"Maybe it was family resemblance; perhaps he knows my brother. He is from the North," Thorongil said amicably.
"Your background has long remained quite secretive." Denethor held up his hand as Thorongil began to protest. "I know the story: younger son…older brother a minor land owner in the north. I begin to think that is a fine creation of yours and perhaps your friend, Mithrandir? You know, the likeness between us has been noted." Denethor slowly poured another glass and smiled. "Are you sure you aren't another of my father's indiscretions?"
"I'm quite sure of my parentage and can assure you my father was not the Steward of Gondor." Thorongil sought to distract Denethor's line of thinking. "Do you really desire another brother?" he smiled.
Denethor laughed ruefully. "I already have one I'm not sure what to do with."
"Fallon's birth is not his fault. He is a good man and a fine officer, loyal to Gondor and his family," Thorongil pointed out.
Denethor sighed and nodded. "My respect for his abilities grows, and I think we could become allies, if not friends, but Father may soon remove Fallon from my consideration anyway."
"How so, if I may ask? After all, he is my second." He and Fallon had developed a deep friendship and he wasn't sure he would enjoy commanding the Guards quite as much without the rakish captain riding at his side.
"He is negotiating a betrothal with Dol Amroth, though now that Adrahil has passed suddenly, it requires Imrahil's approval. Marriage to the prince's youngest sister would be quite a coup for Fallon. Not only would he be wedding into a noble family, he would become a landed lord. Father holds some properties in Lossernach and Lebennin through his mother. With his new bride, Fallon would go there. He would be a vassal of Minas Tirith, his lady would be close to her home, and I can always use more levied soldiers."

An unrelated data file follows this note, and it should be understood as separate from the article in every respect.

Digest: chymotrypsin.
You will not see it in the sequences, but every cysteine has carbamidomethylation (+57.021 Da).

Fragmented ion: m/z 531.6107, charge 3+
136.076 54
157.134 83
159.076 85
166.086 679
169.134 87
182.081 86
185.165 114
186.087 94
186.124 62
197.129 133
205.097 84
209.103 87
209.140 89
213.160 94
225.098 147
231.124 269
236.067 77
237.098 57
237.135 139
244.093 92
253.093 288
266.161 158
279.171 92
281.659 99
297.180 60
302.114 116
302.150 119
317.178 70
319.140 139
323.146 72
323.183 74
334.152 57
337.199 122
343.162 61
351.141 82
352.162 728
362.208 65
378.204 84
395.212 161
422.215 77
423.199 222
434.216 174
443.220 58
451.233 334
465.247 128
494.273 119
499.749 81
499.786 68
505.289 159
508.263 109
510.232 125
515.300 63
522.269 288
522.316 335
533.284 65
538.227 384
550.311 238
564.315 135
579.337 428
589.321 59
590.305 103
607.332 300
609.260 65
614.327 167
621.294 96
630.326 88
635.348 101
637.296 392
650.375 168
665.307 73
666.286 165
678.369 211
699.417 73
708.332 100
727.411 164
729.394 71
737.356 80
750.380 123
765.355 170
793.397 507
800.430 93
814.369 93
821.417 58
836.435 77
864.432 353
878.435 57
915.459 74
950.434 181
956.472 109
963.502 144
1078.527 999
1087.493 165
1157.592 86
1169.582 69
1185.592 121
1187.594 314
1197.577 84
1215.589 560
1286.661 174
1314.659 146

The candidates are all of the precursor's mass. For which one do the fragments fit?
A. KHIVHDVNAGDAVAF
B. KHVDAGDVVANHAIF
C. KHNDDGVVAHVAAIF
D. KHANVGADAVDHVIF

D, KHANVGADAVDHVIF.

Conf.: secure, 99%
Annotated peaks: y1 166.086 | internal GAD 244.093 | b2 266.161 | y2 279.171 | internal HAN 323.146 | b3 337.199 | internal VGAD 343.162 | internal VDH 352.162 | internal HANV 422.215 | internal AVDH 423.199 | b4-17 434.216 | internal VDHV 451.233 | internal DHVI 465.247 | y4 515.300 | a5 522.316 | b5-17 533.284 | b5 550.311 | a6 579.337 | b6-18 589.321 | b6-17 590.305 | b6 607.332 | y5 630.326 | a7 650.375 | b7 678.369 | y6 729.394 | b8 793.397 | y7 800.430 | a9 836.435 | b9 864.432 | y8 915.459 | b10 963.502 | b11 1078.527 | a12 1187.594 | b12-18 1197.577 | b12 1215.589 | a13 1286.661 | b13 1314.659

"Does Fallon know of this? Has he met the princess?" Thorongil secretly chuckled at the thought of a match between his captain and the lovely Finduilas, but he knew Fallon's nature well enough to know the man would balk at taking a bride not of his choosing, even one as charming as the princess.
"He brought the idea to Father. He and the lady became close when he was a lieutenant at the garrison there. Adrahil was quite taken with him, no matter what his birth, but Imrahil is different. The prince is ambitious; he might disdain such a match for his sister, though the opportunity to wed into the Steward's house could let him overlook Fallon's birth." So, Finduilas was the beautiful Dol Amroth lady that had captured Fallon's heart when he had been stationed there. By Thorongil's reckoning, they had missed each other in Belfalas by a few short months. Denethor yawned and stretched.
"I'm for bed, Commander. Oh, Thorongil, I know how much you enjoy escorting diplomats. The Dol Amroth nobility is coming to Minas Tirith for the first time in many years for Father's Yule and Yester Eve celebrations. Your company has volunteered as the escort to ride out to Arnach and meet them." He saw the protest in Thorongil's eyes and held up his hand. "It was Fallon's request." He handed Thorongil the official orders from the side table. "To leave on Thursday next."